BY Fast Company Contributor 3 MINUTE READ

Last Friday started well and then landed in a slump. I taught a three-hour class in the morning to a group from Europe. The students were engaged, and the time flew by. And when the class ended, I was wiped out. But, it was only 11 a.m., and I had a long list of things to finish before the weekend.

That got me thinking about the strategies you can use to get yourself back on track when you just aren’t motivated to work. Here are five that work pretty well:


My go-to when I hit a lull is some type of mild exercise. A 15-minute walk can be great. Park your phone on your desk, get outside and stroll. Look at the trees. Appreciate the design of cars that roll by. Listen to the noises of life. Remind yourself that there is a big world out there beyond your to-do list.

Then, pop back to your desk and dig back in. The combination of the change of context, the energy you get from some exercise, and the time to clear your head can often get you back into the swing of the workday.


The low-energy days are not the ones when you’re going to knock out a huge project that needs your best work self. But, that’s okay. There are usually a lot of smaller things that need to get done. I usually recommend organizing your to-do list around the length of the tasks that need to get done.

Pick some tasks that fit the amount of energy and concentration ability you have. An interesting side effect of this strategy is that if you knock a few things off the list, you might just find that you are more energized.


Another organizational strategy for your to-do list is to divide it by the degree to which the task requires your best work self. When your best self has exited the building, there are still things you can accomplish that need to happen. There are always forms to fill out or receipts to check, or even some emails that you can do on those slow days.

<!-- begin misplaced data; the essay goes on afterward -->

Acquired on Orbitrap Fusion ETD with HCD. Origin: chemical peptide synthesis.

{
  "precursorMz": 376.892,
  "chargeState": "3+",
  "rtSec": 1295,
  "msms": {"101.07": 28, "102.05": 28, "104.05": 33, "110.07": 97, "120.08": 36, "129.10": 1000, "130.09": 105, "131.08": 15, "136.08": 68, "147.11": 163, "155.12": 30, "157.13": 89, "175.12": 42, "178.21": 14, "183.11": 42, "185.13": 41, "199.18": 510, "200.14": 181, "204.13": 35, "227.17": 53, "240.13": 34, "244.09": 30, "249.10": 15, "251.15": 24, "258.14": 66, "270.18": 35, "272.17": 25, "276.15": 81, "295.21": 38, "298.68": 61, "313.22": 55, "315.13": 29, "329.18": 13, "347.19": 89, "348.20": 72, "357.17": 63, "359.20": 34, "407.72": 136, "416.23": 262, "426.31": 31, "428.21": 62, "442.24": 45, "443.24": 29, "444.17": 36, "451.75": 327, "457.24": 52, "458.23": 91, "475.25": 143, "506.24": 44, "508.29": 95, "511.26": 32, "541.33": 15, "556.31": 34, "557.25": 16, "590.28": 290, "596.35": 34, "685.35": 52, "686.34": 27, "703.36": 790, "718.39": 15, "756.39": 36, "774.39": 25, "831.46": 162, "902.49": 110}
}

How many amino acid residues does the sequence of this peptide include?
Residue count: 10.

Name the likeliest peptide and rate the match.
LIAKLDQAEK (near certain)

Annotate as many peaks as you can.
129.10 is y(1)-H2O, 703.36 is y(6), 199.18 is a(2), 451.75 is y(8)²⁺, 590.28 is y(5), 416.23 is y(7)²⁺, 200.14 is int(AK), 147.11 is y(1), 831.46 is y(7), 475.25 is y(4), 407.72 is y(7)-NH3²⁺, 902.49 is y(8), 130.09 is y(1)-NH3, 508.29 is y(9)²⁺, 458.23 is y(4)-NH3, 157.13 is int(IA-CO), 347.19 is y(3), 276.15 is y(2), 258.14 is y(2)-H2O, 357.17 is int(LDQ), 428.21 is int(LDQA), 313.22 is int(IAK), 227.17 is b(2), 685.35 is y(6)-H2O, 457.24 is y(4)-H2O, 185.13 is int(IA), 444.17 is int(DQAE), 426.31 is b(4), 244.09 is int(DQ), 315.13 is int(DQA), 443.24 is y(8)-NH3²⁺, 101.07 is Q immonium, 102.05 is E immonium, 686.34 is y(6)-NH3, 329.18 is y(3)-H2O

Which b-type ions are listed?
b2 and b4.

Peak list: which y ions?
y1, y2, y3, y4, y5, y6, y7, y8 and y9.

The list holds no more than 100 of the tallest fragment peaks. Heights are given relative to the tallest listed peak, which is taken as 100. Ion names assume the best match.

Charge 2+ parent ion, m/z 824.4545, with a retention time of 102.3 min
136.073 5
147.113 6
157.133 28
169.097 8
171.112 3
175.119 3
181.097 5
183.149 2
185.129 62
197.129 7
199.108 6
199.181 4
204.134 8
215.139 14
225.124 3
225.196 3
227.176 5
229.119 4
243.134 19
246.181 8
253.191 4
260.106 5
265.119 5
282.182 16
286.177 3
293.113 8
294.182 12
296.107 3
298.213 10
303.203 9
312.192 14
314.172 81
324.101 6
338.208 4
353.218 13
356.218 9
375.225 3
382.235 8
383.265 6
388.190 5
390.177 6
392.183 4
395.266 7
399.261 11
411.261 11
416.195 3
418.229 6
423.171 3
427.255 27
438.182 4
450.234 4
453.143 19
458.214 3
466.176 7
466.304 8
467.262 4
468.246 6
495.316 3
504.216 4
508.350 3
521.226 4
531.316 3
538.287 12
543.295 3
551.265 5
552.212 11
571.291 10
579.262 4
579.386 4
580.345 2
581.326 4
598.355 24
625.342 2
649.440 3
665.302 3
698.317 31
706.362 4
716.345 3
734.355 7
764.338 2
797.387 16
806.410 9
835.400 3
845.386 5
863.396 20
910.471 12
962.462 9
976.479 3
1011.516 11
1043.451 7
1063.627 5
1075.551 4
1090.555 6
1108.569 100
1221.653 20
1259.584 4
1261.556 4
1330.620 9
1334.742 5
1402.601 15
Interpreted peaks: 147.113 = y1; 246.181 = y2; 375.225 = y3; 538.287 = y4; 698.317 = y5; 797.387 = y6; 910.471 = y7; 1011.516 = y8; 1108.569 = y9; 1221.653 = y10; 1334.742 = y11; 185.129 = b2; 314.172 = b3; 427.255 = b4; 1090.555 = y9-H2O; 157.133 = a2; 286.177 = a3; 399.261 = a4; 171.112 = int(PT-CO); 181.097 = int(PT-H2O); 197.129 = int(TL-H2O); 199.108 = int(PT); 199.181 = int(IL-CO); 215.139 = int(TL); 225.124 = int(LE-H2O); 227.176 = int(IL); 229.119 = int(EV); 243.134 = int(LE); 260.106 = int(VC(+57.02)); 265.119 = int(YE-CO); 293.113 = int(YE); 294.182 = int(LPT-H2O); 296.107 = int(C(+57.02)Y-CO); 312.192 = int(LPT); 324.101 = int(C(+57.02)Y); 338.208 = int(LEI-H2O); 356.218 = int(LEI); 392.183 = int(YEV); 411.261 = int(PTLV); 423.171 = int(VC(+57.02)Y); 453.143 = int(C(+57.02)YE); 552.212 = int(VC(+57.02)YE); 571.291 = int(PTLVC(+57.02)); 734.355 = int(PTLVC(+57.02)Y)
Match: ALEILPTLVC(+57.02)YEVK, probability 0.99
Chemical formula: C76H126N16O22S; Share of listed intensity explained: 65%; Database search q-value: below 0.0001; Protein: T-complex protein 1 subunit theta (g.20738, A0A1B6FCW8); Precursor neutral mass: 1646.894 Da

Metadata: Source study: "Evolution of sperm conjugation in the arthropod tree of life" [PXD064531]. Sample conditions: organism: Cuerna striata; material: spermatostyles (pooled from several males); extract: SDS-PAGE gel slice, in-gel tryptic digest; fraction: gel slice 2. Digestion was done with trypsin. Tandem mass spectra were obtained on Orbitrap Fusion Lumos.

Low energy days tend to drive you to want to give up. You’re feeling bored or frustrated, and you just want to put everything aside. Your reaction to those feelings influences the habits you create. If you stop working or pull out your cell phone every time you feel bored or frustrated, you will begin to associate those feelings with the action of pulling out your phone.

Instead, tell yourself that you’re going to work for five more minutes. Even if you only get another five minutes of work done before you do check your phone, you have associated the feelings that might have gotten you to stop working with continued effort. That makes it easier to keep going in the future. And—every once in a while—that continued effort gets you to a second wind that makes you more productive.


Worst case, make use of the importance of social interaction to your brain. Set up a meeting—even a phone or Zoom meeting—with a client, customer, mentor, or colleague to talk about something work-related. Work relationships have suffered a lot during the pandemic, so taking some time to have a discussion that is relevant to work, but not directed at a specific project can bring you closer together with your network.

Not only that, but those conversations can often be inspiring. Getting an outside perspective can help you to see your work and the particular projects you’re doing from an outside perspective. Often, after talking with colleagues, you may find renewed energy to push a project forward.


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AUTHOR: Art Markaman. Art Markman, PhD is a professor of Psychology and Marketing at the University of Texas at Austin and Founding Director of the Program in the Human Dimensions of Organizations. Art is the author of Smart Thinking and Habits of Leadership, Smart Change, Brain Briefs, and, most recently, Bring Your Brain to Work. More